The main language spoken on Pim Island is the “kakau in Cornish” which was a plantation language of English. A multitude of dialects, languages, and cultures known as East Indian culture have been incorporated into the language itself. The Poon people are not slaves on Pim Island however they were at one point during slavery with families most likely split up on different plantations and settlements than each other both before and after abolition.
Education for the younger population is free and compulsory up to secondary level, however, university education is not available.
There are also a number of private schools catering to different areas of study. Medical services are fully subsidized by the government with hospitals operational round-the-clock. Internet access is widely available in most public places including hotels, shops, and cafes.
The currency on Pim Island is the East Caribbean dollar (EC$). Travelers should be mindful that only Bank of Trinidad and Tobago (BTT) banknotes are accepted.
The majority of Pim Island’s houses feature wooden roofs which make for a very different landscape on the island compared to other Caribbean islands such as St Vincent, Grenada, or Dominica where aluminum crowns are more popular.
The island is well-known for its beautiful beaches, crystal clear waters and lush rainforest. There are over 30 designated tourist areas across the island including Grand Anse Beach, Salt Pond Bay, and the biologically rich Maho Creek. Many visitors choose to stay in one of the many resorts or villas on Pim Island which can accommodate up to 150 guests per night.
Pim Island also has a number of smaller outlying villages where visitors can get the feel of real Trinidad and Tobago village living. There are several beaches on Pim that tourists visit each year especially Grand Anse Beach which is popular with visitors drawn by its wide coral sand beach, fine white powdery sands, sea turtles, and colorful bottlenose dolphins.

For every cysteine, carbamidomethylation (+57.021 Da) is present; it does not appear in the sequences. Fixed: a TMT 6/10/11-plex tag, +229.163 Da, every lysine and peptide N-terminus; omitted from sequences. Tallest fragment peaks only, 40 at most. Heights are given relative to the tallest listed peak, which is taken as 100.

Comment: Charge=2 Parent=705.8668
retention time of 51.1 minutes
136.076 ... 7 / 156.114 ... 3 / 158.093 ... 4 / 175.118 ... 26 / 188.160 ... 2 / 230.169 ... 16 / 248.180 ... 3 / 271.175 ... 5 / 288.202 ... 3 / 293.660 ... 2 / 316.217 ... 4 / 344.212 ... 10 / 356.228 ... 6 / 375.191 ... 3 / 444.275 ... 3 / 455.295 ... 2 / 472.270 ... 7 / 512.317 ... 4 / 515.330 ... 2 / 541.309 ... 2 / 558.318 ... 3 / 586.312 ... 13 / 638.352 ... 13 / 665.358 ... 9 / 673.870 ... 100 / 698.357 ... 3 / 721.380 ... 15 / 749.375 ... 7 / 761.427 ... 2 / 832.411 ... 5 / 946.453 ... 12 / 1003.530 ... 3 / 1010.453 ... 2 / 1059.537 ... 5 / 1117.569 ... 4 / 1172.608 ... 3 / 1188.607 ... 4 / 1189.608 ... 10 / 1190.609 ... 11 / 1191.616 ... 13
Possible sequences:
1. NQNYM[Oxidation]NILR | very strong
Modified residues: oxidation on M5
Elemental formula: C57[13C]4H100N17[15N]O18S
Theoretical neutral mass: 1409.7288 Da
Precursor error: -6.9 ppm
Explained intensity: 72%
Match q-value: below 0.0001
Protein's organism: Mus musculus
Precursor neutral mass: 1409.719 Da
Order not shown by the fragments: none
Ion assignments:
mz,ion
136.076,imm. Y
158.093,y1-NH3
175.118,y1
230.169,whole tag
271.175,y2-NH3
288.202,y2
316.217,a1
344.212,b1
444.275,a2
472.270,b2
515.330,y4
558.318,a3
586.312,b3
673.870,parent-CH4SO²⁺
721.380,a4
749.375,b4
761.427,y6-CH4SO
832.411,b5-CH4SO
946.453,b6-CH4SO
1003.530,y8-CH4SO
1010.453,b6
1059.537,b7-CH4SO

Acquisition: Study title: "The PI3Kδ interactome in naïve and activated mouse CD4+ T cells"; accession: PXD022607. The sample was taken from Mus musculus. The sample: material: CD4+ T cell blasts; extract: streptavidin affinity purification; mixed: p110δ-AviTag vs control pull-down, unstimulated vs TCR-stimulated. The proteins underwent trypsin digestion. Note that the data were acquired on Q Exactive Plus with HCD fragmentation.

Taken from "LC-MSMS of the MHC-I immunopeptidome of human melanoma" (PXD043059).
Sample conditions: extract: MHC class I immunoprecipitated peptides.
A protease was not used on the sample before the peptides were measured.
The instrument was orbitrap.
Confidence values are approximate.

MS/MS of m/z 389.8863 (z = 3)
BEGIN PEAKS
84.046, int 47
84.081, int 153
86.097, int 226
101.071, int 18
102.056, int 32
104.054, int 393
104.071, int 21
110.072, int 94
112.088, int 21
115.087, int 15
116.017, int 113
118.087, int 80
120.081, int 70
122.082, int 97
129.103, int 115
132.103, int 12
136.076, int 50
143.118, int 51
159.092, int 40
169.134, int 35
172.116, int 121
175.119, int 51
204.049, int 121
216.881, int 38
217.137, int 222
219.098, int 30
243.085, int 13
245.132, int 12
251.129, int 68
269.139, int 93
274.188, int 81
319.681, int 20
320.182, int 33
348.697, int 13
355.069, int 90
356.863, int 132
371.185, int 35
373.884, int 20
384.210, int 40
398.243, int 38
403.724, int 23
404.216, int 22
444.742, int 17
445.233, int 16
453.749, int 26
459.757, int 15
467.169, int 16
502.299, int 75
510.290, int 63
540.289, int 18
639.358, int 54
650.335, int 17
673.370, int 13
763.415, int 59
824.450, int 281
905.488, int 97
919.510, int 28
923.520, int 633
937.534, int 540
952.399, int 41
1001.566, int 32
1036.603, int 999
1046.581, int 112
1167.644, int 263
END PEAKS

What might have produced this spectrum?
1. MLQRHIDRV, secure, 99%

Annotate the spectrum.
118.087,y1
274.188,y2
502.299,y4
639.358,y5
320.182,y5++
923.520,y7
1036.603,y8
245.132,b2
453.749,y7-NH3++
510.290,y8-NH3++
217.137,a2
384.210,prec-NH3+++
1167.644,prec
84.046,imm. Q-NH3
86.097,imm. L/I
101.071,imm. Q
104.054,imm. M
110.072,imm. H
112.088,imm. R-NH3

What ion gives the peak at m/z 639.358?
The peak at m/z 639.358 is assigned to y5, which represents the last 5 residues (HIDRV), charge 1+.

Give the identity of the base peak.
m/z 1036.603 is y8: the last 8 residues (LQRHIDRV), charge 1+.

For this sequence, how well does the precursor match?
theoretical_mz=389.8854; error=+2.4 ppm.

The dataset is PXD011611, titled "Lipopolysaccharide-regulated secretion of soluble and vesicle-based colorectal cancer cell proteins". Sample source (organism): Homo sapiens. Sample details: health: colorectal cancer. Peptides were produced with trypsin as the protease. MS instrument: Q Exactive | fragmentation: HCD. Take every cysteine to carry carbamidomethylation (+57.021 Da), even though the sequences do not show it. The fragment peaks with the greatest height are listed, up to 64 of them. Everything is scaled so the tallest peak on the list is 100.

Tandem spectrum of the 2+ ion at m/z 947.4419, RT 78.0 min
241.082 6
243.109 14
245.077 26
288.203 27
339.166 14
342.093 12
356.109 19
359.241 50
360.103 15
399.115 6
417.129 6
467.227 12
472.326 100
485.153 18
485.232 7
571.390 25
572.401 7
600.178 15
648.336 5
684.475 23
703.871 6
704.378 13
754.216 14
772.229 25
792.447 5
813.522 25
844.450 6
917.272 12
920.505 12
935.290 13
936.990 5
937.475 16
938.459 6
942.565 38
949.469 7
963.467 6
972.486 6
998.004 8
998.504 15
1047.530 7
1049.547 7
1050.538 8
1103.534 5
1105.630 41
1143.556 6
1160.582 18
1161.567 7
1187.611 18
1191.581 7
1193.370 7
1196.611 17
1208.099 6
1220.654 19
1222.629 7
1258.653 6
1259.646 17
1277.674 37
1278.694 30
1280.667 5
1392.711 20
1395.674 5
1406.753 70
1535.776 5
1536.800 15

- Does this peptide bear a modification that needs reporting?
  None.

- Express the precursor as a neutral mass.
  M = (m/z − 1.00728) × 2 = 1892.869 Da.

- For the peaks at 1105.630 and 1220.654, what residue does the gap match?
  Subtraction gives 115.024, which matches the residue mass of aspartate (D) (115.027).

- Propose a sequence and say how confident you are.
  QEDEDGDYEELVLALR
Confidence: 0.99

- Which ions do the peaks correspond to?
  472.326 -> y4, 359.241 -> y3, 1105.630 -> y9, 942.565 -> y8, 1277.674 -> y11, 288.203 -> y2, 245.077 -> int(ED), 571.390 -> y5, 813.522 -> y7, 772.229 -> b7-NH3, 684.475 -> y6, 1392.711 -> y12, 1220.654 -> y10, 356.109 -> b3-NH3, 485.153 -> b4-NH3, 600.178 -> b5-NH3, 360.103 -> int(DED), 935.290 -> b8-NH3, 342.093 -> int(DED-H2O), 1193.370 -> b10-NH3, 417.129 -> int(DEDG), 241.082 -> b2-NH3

The island is well-connected by air with daily flights from Trinidad and Tobago, Barbados, St Lucia, and Antigua. There are also regular ferries operating between Port of Spain, Pim Island’s capital, and nearby islands such as Grenada. From Port Of Spain, there are bus services to all parts of the island as well as taxis, horse carriages, and bicycles for hire.
Trinidad and Tobago is known for its unique Caribbean cooking which often includes the use of fresh seafood such as conch, crab, and crayfish. Jamaican influences are also evident in many dishes with islands like Pim being popular stops on the “Caribbean Food Trail”.
The most famous dish from Pim Island is probably Salt Pond Bay Crab Curry which is a signature dish at several of the island’s restaurants.
Pim Island is a beautiful destination that offers a relaxed tropical atmosphere with crystal clear waters and lush rainforest. There are many tourist attractions on the island including beaches, resorts, and villas. The food offered is typically the Caribbean with influences from Jamaica.
What Are The Accommodation Options On Pim Island?
There is a wide range of accommodation options on Pim Island including villas, Condos, guesthouses and motels.
Are There Any Tourist Attractions On Pim Island?
There are several tourist attractions on Pim including beaches, resorts and villas. Some of the most popular destinations include Grand Anse Beach, Salt Pond Bay Crab Curry at several restaurants and Port Of Spain town.
How Much Time Should Visitors Spend On Pim Island?
A single day of leisure will provide you with enough to see the island’s beauty and highlights such as Salt Pond Bay Crab Curry at several restaurants, Port Of Spain Town and Grand Anse Beach. A two day visit would be enough to see Port Of Spain town, Grand Anse Beach, Salt Pond Bay Crab Curry at several restaurants and more.
Can I Book A Guided Tour On Pim Island?
Yes you can with Eco Ed Tours who operate frequent tours from Port of Spain on bicycle carriers off the boat for those interested in taking a stroll through the rain forest or visiting the island’s natural beauty spots like K iggen.
What Is The Best Time Of Year To Visit?
Pristine white beaches, dense rainforest and crystal clear waters are waiting for visitors all year round but it’s peak season during the winter months between December-February; this is when most tourists arrive on Pim Island.